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SARS-CoV-2 lambda variant escapes immune response via spike mutations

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The severe acute respiratory syndrome coronavirus 2 (SARS-CoV-2), which is responsible for the coronavirus disease 2019 (COVID-19), has caused almost 4.5 million deaths worldwide and infected almost 211 million as of August 19, 2021.

To date, millions of doses of the COVID-19 vaccines have been deployed globally, which has significantly reduced the rate of infections, hospitalizations, and deaths from COVID-19. Despite these efforts, emerging SARS-CoV-2 variants that evade neutralization by antibodies to earlier lineages have threatened the efficacy of current vaccines.

A new study published on the preprint server bioRxiv* explores the mechanism by which the SARS-CoV-2 lambda variant has acquired immune evasion capabilities above that of the wildtype. This appears to involve shortening of the epitopes on the viral spike protein, as well as acquiring additional sites that can be N-glycosylated.

Background The SARS-CoV-2 lambda variant was first identified in Peru, but has quickly spread to other parts of South America and the United States. The spike protein of SARS-CoV-2, which contains the viral receptor-binding domain (RBD), binds to the host cell angiotensin-converting enzyme 2 (ACE2) receptor.

Although data has demonstrated how the RBD of SARS-CoV-2 mediates the entry of this virus into the cell, its precise interaction with the host cell is not fully understood. Mutations in both the spike protein and the RBD are key to the heightened resistance of new SARS-CoV-2 variants to antibody-mediated neutralization and infectivity.

About the study In the current study, the scientists compared the spike genetic sequence of the lambda variant and the reference Wuhan spike sequence. The mutations observed in the RBD were modeled on the crystal structure using appropriate software.

After incorporating the point mutations observed in this variant, their effect on the spike structure and glycosylation sites was predicted by computational modeling.

Study findings The results showed that two of the lambda mutations, G75V and T76I, were located at an exposed loop between two antiparallel β-strands. Both of these mutations were found to stabilize the spike glycoprotein. Additionally, these two mutations appear to ensure that the loop remains in contact with another loop between positions 246-280, which is a binding site for monoclonal antibodies (MAbs) specific to the virus.

The deletion mutation of 246-252 is also located in this loop. This deletion may affect the affinity of binding of the N-terminal domain (NTD) of the spike to human MAbs.

To confirm the role of this deletion mutation on the NTD, a spike-4A8 Mab complex was studied in detail. The mutant NTD was superimposed on the wildtype domain of the spike-antibody complex.

Taken together, this in silico experiment showed that the MAb interacts less strongly with the loop when the partial deletion is present, thus causing weaker binding affinity as a result of the loss of several potential interactions. This key NTD deletion in the lambda strain results in the loss of interactions between L249 and both F60 and Y54 of the 4A8 MAb light chain.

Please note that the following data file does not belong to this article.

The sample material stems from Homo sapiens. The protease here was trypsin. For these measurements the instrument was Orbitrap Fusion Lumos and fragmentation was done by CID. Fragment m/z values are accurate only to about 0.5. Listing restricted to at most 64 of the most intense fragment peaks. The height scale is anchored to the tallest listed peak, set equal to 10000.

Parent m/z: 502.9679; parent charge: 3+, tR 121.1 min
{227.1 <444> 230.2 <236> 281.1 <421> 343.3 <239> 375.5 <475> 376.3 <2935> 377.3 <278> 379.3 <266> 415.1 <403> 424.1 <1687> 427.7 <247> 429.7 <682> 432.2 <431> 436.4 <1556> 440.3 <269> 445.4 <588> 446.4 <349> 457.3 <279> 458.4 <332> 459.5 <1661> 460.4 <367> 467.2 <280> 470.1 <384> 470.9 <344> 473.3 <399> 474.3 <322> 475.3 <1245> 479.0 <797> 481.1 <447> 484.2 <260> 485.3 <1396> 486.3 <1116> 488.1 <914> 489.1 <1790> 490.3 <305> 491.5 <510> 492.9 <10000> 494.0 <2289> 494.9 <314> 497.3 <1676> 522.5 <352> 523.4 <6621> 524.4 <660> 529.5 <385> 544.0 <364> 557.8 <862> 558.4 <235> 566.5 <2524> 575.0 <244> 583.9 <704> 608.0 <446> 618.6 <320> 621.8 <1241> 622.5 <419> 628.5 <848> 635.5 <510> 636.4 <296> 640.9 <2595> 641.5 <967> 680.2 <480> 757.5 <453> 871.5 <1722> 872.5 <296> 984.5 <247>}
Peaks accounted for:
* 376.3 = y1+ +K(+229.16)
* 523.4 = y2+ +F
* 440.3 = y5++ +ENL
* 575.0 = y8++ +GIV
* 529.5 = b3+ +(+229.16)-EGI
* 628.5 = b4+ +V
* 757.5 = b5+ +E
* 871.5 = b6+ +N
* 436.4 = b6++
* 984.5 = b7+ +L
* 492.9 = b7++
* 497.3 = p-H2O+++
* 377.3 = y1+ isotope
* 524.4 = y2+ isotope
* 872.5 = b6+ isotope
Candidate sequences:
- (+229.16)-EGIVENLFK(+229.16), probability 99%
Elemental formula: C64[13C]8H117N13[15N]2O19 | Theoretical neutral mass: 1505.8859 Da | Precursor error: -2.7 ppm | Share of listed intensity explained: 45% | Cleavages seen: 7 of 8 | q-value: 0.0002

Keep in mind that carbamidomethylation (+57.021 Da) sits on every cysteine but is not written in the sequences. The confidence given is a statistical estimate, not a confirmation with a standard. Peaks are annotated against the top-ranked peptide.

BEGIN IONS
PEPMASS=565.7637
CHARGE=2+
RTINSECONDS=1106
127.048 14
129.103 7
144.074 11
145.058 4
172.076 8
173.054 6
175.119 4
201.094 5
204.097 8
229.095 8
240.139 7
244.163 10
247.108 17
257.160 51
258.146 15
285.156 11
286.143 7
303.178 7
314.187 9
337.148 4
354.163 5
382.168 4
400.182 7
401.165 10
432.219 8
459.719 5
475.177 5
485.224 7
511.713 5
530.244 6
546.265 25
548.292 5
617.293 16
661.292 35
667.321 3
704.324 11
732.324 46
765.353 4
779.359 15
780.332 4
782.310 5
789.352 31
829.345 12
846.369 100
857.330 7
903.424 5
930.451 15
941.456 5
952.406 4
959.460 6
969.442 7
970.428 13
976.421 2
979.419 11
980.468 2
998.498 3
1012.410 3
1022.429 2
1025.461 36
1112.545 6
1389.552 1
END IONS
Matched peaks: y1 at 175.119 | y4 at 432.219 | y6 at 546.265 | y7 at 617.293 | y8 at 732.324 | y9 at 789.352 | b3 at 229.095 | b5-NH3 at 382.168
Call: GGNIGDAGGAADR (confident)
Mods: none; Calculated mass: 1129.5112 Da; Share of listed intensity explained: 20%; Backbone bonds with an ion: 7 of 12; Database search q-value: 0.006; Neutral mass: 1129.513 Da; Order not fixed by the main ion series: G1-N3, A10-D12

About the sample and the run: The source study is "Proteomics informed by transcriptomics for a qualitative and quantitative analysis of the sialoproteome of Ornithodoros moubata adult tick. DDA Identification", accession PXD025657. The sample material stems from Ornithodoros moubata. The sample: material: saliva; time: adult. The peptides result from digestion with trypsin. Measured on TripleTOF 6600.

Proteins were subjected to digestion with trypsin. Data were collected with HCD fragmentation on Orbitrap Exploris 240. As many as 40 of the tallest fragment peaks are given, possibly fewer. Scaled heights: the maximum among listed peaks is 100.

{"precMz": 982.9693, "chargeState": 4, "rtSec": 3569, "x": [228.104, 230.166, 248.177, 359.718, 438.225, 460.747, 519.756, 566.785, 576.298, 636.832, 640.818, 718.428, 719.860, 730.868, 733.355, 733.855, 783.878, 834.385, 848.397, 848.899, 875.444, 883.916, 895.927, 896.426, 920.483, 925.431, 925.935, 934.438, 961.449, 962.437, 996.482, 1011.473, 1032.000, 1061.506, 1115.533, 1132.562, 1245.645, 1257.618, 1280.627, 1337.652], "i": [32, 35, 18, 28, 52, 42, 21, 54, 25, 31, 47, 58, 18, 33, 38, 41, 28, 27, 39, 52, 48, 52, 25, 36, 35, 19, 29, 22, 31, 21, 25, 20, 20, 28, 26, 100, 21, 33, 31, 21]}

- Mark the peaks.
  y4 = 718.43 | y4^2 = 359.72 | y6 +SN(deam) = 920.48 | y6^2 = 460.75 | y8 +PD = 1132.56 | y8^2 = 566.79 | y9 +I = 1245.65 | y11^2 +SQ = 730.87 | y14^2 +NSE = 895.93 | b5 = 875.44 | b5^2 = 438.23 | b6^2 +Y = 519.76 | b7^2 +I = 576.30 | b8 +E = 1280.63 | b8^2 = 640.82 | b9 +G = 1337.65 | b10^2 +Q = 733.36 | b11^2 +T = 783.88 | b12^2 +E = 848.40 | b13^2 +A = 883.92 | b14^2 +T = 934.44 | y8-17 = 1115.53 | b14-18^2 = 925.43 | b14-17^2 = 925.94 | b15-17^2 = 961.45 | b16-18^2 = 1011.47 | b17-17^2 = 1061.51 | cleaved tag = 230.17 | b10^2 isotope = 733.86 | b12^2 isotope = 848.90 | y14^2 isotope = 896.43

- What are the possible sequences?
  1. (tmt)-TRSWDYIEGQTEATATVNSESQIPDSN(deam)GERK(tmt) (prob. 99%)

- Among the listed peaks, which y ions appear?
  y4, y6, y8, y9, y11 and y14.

Implications This prototype modeling analysis of the RBD-receptor complex seems to dissociate the mutations that define the lambda variant from any effect on the RBD-ACE2 binding affinity. The mechanism by which the former affects the transmission of the virus is still uncertain.

One explanation is that the S2 domain mutations exert an allosteric effect at long-range, which changes the flexibility of the protein’s conformation and its affinity for the ACE2 receptor. A better suggestion is that the 246-252 deletion in the lambda variant is likely responsible for its functional change that allows this variant to escape the host immune response.

The ability of the lambda variant to escape the immune response is likely achieved by two possible routes. One explanation is the shortening of antibody binding sites on the loops of the spike protein, while the other is by changing the level of glycosylation upwards. These factors have already been found to occur during viral transmission protect the virus from antibody recognition.

In another recent preprint study, a seven-residue deletion at the NTD of the lambda variant was observed. This deletion could make this variant resistant to antiviral immunity, thus agreeing with the findings of the current study.

Source: News Medical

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Chris Blackwood

These are the sporadic musings, rants, and ramblings of a middle aged man who isn't exactly thrilled with the direction that America is taking today. I'm extremely opinionated where politics are concerned.

I'm a common sense conservative and a political atheist. I follow politics closely just to stay informed, but I don't believe a word the government tells me. I call it like I see it and I don't mince any words.

Life is too short to stay quiet.

Nope, this isn't just a kitty blog anymore, although there will be some of that too . . .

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It's all about the Caffeine & Kitty Treats

Chris Blackwood

These are the sporadic musings, rants, and ramblings of a middle aged man who isn't exactly thrilled with the direction that America is taking today. I'm extremely opinionated where politics are concerned.

I'm a common sense conservative and a political atheist. I follow politics closely just to stay informed, but I don't believe a word the government tells me. I call it like I see it and I don't mince any words.

Life is too short to stay quiet.

Nope, this isn't just a kitty blog anymore, although there will be some of that too . . .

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